Walking onto the festival grounds, amongst the thousands of people laughing, dancing, hoola hooping, singing, and blowing bubbles around you, the outside world instantly fades from memory as you're suddenly immersed in the music, flashing lights, and characters of all kinds that make Snowball the destination it has become. The festival grounds at its new location were small, but not too small - just the right size, in fact. The Main Stage was large and in charge with more than enough space to accommodate the whole fest, while a half pipe sat next to it, where snowboarders showcased tricks in between shows. The Groove Tent was a fairly large size, covered by a canopy with walls that kept in the heat, providing an incredible relief from the cold. And the Ballroom Tent, though a little smaller than the Groove Tent, was still an appropriate size to house its crowd. Food tents lined one side of the fest, a fire pit sat smack dab in the middle of everything, and a trail of balloons canopied the sky - all while surrounded by snow covered mountains and evergreens. With a deep breath of that fresh, Rocky Mountain air, we took a moment to take it all in before making our way to the Main Stage.
Kendrick Lamar @ The Main Stage
First up was Kendrick Lamar, without question one of the top MC's in the game as of late. And his stage presence is beyond his years - effortlessly hyping and taking control of the crowd. Moving back and forth across the stage, and at times jumping in unison with the crowd, Kendrick was doin' his thang and working an audience that wasn't strictly hip hop oriented. And playing most of his hits, from "Money Trees" to "M.A.A.D. City," Kendrick certainly didn't disappoint. After vibing out with Kendrick for a while, we then jetted over to the Groove Tent to catch Chicago's own Krewella, who already had the crowd jumping when we arrived. Their bass driven sound had everyone going crazy, and of course it didn't hurt to have the two lovely ladies of Krewella hopping around the stage, acting as their own hype chicks - definitely the perfect primer for Big Gigantic, who would close the first night. Big G was Snowball's first headliner, and again, there was no disappointing. As DJ's continue to steal the show from bands in the EDM scene, its always refreshing to see live instruments being incorporated into DJs' sets. For me, this is what sets Big G apart from other acts, as they have live drums throughout their set, as well as live sax. Highlights from their set included their remixes of "Can I Get A" and "Get Em High," as well as an always on point dropping of Knife Party's "Bonfire."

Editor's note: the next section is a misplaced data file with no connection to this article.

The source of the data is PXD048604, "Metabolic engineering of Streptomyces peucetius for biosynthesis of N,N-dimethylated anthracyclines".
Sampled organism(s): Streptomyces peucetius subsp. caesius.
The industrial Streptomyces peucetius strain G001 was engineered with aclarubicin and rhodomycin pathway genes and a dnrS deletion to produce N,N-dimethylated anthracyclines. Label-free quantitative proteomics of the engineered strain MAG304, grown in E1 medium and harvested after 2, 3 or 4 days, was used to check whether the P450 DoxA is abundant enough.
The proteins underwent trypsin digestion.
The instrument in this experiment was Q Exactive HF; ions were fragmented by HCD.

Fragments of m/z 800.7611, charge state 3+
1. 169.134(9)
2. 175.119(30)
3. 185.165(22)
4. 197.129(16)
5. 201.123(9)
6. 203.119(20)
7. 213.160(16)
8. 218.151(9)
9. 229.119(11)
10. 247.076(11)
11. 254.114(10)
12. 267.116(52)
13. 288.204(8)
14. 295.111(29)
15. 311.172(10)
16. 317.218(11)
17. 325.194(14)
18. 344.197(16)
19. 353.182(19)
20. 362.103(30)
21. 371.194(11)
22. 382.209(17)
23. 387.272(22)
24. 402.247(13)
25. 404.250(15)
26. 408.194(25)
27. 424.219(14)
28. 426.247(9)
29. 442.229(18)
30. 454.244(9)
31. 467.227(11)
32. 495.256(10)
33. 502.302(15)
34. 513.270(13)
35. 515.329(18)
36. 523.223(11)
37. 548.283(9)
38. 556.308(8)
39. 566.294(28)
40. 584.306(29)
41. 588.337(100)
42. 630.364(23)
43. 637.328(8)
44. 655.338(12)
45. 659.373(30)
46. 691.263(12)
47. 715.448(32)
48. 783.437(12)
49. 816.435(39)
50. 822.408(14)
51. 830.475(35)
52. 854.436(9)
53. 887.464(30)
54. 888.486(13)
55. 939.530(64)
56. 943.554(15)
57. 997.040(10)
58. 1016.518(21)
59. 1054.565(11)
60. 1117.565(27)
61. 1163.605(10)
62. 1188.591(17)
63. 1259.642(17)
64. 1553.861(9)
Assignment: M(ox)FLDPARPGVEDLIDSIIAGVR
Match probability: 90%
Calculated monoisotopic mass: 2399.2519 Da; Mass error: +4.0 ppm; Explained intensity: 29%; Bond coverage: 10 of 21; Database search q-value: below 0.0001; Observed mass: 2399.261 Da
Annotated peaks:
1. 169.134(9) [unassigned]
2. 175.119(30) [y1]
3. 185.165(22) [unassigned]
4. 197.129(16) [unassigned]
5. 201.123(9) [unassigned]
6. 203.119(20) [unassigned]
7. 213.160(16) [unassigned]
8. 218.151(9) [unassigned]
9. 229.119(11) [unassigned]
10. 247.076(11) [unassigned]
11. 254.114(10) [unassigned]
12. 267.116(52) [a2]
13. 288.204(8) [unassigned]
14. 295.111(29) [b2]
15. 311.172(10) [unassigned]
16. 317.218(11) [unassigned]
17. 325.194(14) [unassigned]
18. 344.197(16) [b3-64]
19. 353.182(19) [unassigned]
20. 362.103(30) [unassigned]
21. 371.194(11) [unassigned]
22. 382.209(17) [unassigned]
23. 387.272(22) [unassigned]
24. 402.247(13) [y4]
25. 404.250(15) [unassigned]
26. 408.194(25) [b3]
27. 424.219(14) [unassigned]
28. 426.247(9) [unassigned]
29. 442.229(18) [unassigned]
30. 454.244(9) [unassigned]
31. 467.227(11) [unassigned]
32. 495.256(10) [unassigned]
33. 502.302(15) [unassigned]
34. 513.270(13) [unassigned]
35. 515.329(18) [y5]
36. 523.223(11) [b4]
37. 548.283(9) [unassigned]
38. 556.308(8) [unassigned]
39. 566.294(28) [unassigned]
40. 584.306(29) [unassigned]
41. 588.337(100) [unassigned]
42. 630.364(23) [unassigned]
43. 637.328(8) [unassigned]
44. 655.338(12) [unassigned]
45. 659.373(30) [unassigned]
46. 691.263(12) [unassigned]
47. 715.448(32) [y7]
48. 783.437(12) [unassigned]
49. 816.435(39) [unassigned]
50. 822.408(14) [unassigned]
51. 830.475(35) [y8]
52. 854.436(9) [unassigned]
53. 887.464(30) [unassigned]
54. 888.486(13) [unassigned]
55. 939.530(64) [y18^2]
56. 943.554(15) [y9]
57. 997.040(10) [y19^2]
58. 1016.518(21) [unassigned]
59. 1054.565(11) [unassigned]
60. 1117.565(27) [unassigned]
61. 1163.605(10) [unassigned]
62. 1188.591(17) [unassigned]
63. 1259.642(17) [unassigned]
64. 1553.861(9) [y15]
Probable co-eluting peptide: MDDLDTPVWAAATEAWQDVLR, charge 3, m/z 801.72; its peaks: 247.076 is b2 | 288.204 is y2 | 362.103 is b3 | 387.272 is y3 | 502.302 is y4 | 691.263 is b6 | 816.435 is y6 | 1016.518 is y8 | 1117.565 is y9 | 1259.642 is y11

Datsik @ The Groove Tent
Saturday, although a little colder, met us with sunshine and a new day of great music ahead. We'd spend most of the day at the Groove Tent, where first up was TEED (Totally Enormous Extinct Dinosaurs). I'd heard good things about TEED, so we made sure to get to the festival in time to see him - and we were kind of blown away by this English talent. Throughout his set, TEED sang, played the piano, and mixed - all at the same damn time. While I've seen DJ's such as Nero use live vocals in their set, I'd never before seen a DJ do the singing himself! Props. He also had two dancers on stage as he performed, which is always encouraged.
As the sun began to set, Canadian dubstep master Datsik took the stage of the Groove Tent, and quickly turned up Snowball a few notches. His bass drove deep into everyones gut, as his light show captivated the crowd. If TEED didn't get you moving, you were moving now. Hands were up, beach balls of all colors and sizes burst up from throughout the crowd like popcorn, and judging by the amount of eyes that were closed, I could tell the audience was more than engaged. We stuck around Datsik for as long as we could before heading over to the main stage to catch Saturday's headliner, Pretty Lights. No doubt one of the biggest names in EDM, Colorado's own Pretty Lights went all out with his light show. It may have been a little much actually. At times it seemed disorganized, and as a personal advocate of lazers, there was a serious lack of them. But alas, the show was decent. Alongside classics like "More Important Than Michael Jordan" and "Hot Like Sauce," Pretty Lights also dropped a number of new songs we'd never heard before - which, of course, is always tight.
Flosstradamus @ The Groove Tent